51

At least in the film version of Return of the King, Frodo and Sam run out of water while trekking across Mordor, apparently having been unable to refill their water pouches in the tower or at any other point past there.

We know that the orcs eat regular food, but are they ever shown drinking anything besides orc draught?

2
  • 11
    I wonder how much water the orc armies needed in Mordor. It's not like Mordor is running with verdant streams and rivers.
    – RichS
    Feb 27 '17 at 6:54
  • 2
    Gin is my preferred drink, but I will take water if there is nothing else available
    – NiceOrc
    Mar 2 '17 at 1:49
20

Yes.

In addition to the quote provided by @Randal'Thor, there is also this:

'Water, water!' muttered Sam. He had stinted himself, and in his parched mouth his tongue seemed thick and swollen; but for all his care they now had very little left, perhaps half his bottle, and maybe there were still days to go. All would long ago have been spent, if they had not dared to follow the orc-road. For at long intervals on that highway cisterns had been built for the use of troops sent in haste through the waterless regions. In one Sam had found some water left, stale, muddied by the orcs, but still sufficient for their desperate case. Yet that was now a day ago. There was no hope of any more.
-The Return of the King, Book VI, chapter 3: Mount Doom
(emphasis mine)

74

Yes.

Sam asks the same question, of whether orcs eat and drink or just live on foul air and poison, and Frodo gives him the following answer:

"No, they eat and drink, Sam. The Shadow that bred them can only mock, it cannot make: not real new things of its own. I don't think it gave life to the orcs, it only ruined them and twisted them; and if they are to live at all, they have to live like other living creatures. Foul waters and foul meats they'll take, if they can get no better, but not poison. They've fed me, and so I'm better off than you. There must be food and water somewhere in this place."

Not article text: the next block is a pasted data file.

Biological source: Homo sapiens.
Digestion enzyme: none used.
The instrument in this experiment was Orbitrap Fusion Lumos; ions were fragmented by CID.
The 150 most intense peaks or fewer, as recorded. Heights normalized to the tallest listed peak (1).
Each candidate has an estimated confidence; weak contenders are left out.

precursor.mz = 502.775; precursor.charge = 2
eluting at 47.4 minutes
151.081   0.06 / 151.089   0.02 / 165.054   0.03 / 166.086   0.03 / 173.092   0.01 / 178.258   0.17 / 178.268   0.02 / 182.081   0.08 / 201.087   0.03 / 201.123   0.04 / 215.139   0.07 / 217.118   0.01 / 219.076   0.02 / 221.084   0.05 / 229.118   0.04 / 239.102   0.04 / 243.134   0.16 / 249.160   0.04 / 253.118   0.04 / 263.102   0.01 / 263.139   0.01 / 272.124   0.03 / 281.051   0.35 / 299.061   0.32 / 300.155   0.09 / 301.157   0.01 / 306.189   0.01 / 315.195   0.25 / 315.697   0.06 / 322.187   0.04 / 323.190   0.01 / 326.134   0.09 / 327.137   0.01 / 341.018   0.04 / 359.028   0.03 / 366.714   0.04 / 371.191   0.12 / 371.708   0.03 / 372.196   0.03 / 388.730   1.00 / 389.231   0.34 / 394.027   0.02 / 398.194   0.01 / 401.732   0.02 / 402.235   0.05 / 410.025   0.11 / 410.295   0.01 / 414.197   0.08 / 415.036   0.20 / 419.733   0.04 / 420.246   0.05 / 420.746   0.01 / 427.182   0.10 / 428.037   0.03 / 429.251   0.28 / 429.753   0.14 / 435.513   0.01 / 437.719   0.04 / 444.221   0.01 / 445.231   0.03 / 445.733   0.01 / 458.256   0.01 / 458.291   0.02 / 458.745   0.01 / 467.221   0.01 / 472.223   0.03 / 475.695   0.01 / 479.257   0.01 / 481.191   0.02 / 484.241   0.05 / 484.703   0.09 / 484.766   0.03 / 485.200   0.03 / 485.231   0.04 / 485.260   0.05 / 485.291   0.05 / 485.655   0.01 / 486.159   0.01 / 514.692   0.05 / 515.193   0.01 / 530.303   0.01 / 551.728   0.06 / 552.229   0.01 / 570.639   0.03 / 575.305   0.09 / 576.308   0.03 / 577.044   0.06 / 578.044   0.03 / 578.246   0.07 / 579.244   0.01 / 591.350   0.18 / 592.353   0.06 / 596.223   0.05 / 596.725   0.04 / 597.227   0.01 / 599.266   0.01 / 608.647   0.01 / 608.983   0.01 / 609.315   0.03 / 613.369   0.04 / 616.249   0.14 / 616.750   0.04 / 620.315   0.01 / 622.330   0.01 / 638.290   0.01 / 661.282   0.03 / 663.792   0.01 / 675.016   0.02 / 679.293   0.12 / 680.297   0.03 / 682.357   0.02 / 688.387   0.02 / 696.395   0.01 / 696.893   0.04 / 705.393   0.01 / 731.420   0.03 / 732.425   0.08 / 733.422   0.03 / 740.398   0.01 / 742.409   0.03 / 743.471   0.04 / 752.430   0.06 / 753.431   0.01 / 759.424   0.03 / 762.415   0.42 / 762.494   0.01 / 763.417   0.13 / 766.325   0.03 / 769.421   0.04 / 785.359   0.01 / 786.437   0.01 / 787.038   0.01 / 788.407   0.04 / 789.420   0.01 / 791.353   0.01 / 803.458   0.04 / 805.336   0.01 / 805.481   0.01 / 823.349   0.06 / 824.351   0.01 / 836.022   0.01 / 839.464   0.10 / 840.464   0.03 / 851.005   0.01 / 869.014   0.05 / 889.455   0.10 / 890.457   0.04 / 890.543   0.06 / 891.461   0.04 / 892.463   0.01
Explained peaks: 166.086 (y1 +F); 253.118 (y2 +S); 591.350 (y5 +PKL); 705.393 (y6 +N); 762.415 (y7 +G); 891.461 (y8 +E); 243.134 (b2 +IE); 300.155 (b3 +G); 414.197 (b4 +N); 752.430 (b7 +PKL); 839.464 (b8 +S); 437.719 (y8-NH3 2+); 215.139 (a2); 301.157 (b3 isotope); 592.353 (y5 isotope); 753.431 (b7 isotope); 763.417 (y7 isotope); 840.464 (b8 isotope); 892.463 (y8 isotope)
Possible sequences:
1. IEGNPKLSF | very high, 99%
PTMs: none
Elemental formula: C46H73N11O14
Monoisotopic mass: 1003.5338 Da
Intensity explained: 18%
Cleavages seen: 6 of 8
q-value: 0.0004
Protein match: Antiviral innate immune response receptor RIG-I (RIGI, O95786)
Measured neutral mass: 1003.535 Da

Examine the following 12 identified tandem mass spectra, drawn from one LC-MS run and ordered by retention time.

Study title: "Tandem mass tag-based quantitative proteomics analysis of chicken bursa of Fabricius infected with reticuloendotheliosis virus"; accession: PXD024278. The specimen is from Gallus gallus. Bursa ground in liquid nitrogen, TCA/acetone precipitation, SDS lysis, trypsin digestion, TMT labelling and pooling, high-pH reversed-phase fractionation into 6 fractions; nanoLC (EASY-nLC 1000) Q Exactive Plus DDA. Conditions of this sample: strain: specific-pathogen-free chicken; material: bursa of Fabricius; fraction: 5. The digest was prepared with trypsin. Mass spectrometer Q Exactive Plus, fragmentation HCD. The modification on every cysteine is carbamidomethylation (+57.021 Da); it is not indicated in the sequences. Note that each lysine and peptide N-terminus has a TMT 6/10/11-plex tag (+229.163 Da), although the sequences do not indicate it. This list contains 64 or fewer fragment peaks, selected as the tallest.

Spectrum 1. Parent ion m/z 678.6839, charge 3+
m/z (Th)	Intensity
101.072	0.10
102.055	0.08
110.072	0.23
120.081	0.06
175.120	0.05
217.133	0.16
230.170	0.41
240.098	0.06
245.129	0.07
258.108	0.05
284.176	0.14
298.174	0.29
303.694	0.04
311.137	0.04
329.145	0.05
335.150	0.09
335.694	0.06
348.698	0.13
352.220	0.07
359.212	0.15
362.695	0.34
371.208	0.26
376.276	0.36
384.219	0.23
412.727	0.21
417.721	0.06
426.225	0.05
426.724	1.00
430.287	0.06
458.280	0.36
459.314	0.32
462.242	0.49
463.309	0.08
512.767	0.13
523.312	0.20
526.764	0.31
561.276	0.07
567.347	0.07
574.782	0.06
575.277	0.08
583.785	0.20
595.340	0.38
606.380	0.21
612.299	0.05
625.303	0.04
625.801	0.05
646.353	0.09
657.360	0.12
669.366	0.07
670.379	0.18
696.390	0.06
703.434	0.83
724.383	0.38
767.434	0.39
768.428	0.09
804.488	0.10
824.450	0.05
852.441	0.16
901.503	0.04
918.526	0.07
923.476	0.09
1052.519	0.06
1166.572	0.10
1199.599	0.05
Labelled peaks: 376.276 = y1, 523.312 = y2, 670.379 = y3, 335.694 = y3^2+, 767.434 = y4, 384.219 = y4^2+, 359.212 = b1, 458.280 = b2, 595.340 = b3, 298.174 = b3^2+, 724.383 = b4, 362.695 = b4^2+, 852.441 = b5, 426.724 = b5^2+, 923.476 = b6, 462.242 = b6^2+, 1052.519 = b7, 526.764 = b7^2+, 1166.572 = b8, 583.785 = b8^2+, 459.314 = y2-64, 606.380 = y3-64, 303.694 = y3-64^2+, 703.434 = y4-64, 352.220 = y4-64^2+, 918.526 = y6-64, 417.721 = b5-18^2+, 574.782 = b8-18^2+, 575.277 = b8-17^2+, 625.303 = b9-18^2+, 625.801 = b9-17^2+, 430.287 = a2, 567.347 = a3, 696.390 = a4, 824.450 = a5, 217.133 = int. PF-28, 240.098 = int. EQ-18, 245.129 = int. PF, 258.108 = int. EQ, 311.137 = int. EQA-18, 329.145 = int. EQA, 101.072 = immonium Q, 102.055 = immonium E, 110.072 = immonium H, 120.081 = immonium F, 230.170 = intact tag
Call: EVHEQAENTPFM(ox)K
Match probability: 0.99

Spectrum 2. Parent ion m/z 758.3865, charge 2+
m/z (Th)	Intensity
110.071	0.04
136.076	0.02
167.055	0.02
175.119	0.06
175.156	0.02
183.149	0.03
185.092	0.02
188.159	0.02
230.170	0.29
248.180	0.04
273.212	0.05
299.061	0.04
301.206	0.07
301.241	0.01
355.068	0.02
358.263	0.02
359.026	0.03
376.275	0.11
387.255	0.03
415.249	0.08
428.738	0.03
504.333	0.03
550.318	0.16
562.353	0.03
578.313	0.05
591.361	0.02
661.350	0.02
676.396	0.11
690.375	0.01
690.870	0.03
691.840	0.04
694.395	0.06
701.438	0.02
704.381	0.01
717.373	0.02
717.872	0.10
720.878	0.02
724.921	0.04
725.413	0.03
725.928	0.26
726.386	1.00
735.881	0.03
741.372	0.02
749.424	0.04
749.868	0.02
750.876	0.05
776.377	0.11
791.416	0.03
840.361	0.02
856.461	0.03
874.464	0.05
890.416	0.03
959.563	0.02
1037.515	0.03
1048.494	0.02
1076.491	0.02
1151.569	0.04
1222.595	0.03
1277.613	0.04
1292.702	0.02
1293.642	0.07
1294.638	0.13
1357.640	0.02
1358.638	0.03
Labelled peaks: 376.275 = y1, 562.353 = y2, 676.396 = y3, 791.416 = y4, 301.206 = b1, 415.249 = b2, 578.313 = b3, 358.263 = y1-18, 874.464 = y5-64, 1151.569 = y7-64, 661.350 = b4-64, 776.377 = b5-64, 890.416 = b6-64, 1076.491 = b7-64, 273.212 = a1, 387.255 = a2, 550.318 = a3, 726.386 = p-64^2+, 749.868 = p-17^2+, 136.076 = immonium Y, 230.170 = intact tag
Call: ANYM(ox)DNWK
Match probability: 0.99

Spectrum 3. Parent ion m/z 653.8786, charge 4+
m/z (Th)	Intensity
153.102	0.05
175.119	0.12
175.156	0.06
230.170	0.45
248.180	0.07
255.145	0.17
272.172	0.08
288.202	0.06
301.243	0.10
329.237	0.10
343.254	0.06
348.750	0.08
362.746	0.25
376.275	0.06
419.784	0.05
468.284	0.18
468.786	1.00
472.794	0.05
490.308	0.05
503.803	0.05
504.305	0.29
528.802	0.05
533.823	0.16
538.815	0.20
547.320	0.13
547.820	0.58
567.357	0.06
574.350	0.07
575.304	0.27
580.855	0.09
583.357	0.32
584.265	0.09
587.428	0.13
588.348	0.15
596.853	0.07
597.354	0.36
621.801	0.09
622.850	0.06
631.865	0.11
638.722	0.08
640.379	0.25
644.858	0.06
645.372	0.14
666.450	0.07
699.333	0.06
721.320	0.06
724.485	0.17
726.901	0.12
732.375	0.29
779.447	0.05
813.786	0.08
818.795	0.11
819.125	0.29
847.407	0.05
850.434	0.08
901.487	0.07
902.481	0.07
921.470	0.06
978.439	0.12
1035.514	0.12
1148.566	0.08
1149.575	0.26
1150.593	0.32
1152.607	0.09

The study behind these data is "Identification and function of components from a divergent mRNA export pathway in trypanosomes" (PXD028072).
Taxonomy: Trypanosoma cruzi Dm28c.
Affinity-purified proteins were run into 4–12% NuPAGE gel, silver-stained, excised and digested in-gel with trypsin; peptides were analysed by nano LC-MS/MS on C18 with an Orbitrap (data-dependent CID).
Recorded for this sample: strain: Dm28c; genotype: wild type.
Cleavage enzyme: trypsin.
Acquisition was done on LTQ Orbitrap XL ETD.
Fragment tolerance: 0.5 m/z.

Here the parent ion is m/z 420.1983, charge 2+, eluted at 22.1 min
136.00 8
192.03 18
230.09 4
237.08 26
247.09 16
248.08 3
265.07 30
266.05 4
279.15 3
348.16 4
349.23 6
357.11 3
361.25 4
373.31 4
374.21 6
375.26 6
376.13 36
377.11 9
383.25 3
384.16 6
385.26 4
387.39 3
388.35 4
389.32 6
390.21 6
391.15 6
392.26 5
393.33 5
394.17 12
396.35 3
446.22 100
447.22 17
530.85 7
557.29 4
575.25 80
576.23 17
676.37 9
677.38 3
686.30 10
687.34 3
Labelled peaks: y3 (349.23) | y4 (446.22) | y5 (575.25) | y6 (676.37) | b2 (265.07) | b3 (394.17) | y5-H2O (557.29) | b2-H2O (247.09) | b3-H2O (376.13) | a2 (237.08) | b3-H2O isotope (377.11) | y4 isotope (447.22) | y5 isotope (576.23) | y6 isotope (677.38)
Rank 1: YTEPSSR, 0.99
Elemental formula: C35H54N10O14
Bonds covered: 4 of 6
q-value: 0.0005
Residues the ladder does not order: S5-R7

-- The Return of the King, Book VI, Chapter I: The Tower of Cirith Ungol

3
  • 16
    They also find the cistern (with a small amount of water in it) on their way to Mount Doom in Mordor.
    – DonyorM
    Feb 27 '17 at 2:05
  • @DonyorM I thought that was a natural spring? I don't remember any indication that orcs consumed that water; in fact, wasn't there something about it being unpolluted by orcs?
    – Rand al'Thor
    Feb 27 '17 at 10:48
  • 6
    @Randal'Thor Quite contrary, it was polluted by orcs. And it was indeed a cistern; they were built in long intervals along the road. The book even mentions it was there "for troops sent hastily across the dry land" or something like that (don't have the book on hand to quote exactly). Feb 27 '17 at 13:07
2

They also drank blood

Your question asked if Orcs are "ever shown drinking anything besides orc draught". Other answers here have already showed that Orcs drink water, so I will show something else that they drunk.

From a circa 1968 typescript found among Tolkien's linguistic papers:

C[ommon]E[ladrin] *khōn-, khond- was only used of the physical heart, and that was not regarded as or supposed to be a centre of either emotion or thought. Thus when Treebeard uses the adjectives morimaitë, sincahonda ' black-handed, flint-hearted' of the Orks, these were both physical in reference - as indeed were all the other adjectives, whatever they may have implied with regard to Orkish minds and characters. Sincahonda referred to their immense staying power in exertion, marching, running, or climbing, which gave rise to the jesting assertion that their hearts must have been made of some exceedingly hard substance; it did not mean pitiless. The last adjective 'blood-thirsty' (serkilixa) was also literal: the Orks actually drank the blood of their victims. A compound of similar kind meaning 'hard-hearted, pitiless', would have been in Quenya ondórëa.
The Nature of Middle-earth - "Gender and Sex", footnote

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